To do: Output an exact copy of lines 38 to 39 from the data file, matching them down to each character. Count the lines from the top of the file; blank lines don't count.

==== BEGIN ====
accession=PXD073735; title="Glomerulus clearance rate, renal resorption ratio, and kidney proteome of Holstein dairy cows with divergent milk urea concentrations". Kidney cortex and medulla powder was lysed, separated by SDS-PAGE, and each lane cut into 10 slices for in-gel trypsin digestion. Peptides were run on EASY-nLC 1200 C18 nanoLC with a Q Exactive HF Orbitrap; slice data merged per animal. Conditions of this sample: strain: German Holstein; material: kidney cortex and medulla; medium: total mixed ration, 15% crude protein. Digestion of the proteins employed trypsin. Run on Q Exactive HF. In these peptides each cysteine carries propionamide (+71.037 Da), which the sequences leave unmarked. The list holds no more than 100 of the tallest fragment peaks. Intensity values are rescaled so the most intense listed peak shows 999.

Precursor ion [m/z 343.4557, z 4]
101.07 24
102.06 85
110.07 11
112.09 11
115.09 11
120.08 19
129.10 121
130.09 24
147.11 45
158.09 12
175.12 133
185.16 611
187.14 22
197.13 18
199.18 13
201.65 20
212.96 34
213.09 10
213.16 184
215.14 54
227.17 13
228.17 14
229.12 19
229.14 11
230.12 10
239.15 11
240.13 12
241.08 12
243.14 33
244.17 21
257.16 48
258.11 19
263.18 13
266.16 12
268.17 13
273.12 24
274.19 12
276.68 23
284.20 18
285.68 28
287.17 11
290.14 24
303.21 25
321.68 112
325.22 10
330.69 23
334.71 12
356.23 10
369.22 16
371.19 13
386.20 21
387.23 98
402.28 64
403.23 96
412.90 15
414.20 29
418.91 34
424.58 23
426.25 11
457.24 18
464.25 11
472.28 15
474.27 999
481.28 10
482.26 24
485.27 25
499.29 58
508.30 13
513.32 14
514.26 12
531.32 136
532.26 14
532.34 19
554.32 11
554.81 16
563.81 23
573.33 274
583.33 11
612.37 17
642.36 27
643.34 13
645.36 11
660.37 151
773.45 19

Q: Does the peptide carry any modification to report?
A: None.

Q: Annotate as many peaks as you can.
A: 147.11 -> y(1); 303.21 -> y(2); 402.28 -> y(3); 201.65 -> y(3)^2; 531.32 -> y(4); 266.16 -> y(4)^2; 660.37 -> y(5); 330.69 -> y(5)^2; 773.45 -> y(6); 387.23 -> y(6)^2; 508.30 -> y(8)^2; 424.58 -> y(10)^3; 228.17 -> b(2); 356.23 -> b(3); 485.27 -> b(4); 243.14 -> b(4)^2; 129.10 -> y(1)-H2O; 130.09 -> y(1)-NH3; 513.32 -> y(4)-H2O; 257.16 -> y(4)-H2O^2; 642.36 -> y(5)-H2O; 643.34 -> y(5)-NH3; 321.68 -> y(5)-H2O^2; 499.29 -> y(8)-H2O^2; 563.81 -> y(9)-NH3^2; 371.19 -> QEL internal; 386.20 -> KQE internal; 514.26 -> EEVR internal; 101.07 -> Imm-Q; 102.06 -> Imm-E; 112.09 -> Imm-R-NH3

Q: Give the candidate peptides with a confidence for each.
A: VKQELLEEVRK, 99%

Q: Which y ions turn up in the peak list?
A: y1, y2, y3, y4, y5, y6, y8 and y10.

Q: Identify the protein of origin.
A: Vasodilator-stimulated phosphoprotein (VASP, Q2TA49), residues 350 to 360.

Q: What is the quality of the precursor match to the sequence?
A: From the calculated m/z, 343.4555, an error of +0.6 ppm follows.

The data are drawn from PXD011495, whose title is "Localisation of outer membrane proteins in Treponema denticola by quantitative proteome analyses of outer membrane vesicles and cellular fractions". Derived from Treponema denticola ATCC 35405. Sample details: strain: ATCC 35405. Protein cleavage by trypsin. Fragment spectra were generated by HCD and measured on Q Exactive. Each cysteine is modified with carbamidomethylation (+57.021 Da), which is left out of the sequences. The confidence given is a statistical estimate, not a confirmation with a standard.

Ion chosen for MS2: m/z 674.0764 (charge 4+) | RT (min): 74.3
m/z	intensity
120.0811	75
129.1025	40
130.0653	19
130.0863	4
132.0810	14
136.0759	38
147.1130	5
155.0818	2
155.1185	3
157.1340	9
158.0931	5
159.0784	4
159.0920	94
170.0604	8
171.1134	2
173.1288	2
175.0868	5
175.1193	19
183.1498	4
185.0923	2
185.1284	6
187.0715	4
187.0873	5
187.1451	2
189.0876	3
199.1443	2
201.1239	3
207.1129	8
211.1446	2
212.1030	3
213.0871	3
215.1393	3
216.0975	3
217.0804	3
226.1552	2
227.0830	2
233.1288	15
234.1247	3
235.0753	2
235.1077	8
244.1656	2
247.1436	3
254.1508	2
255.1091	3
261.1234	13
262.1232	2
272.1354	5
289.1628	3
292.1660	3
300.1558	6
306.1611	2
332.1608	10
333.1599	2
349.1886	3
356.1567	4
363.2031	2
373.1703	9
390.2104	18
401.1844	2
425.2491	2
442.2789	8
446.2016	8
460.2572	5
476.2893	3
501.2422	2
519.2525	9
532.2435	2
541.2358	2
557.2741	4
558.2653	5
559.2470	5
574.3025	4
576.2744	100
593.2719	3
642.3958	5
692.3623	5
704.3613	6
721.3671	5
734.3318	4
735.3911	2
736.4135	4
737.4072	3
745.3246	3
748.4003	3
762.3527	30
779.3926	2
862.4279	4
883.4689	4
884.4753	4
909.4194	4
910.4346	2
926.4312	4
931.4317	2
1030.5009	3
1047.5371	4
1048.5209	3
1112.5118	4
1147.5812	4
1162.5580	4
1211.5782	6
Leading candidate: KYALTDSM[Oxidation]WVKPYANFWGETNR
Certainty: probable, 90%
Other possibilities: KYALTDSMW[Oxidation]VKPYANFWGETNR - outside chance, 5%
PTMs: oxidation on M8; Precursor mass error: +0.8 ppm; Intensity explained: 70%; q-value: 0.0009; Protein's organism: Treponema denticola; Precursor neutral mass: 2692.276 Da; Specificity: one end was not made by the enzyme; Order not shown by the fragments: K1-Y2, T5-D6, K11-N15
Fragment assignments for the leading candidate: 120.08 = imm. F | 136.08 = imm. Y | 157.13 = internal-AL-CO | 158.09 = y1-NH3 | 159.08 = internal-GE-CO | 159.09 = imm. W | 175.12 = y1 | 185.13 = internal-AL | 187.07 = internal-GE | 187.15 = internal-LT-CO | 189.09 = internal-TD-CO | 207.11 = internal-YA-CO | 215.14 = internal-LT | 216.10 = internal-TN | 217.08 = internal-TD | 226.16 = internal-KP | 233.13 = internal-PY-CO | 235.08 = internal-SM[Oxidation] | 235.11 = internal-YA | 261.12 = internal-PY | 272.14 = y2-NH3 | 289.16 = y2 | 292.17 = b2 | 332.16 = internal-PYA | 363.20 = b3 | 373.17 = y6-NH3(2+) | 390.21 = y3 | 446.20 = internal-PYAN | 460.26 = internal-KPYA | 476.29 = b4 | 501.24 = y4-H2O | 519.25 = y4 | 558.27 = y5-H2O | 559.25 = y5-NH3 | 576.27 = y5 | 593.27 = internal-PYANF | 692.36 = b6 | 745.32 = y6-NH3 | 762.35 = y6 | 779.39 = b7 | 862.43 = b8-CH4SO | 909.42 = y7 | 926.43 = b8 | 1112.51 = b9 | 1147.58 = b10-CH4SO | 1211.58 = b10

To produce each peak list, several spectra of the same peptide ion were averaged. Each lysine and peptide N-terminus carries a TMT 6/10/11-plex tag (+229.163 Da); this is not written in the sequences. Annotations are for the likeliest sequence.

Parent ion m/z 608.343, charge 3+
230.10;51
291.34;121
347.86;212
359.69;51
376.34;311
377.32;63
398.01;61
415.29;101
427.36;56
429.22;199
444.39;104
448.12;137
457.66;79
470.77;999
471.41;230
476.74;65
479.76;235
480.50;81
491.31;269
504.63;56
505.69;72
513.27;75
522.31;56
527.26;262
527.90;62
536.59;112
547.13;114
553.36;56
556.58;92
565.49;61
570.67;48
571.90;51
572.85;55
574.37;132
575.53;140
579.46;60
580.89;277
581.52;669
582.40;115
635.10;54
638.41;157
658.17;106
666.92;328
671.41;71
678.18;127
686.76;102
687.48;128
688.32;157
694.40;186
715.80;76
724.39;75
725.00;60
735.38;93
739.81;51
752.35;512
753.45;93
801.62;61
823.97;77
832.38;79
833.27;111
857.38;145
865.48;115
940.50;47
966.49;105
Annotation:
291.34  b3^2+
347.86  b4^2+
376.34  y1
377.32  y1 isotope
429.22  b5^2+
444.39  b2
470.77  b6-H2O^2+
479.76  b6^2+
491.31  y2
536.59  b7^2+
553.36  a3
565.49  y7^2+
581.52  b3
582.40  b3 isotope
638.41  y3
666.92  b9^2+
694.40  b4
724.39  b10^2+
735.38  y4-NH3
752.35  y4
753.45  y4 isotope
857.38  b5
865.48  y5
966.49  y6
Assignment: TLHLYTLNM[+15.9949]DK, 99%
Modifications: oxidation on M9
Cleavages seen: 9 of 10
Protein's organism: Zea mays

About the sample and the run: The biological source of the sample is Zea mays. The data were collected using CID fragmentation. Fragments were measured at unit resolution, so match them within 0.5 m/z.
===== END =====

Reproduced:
273.12 24
274.19 12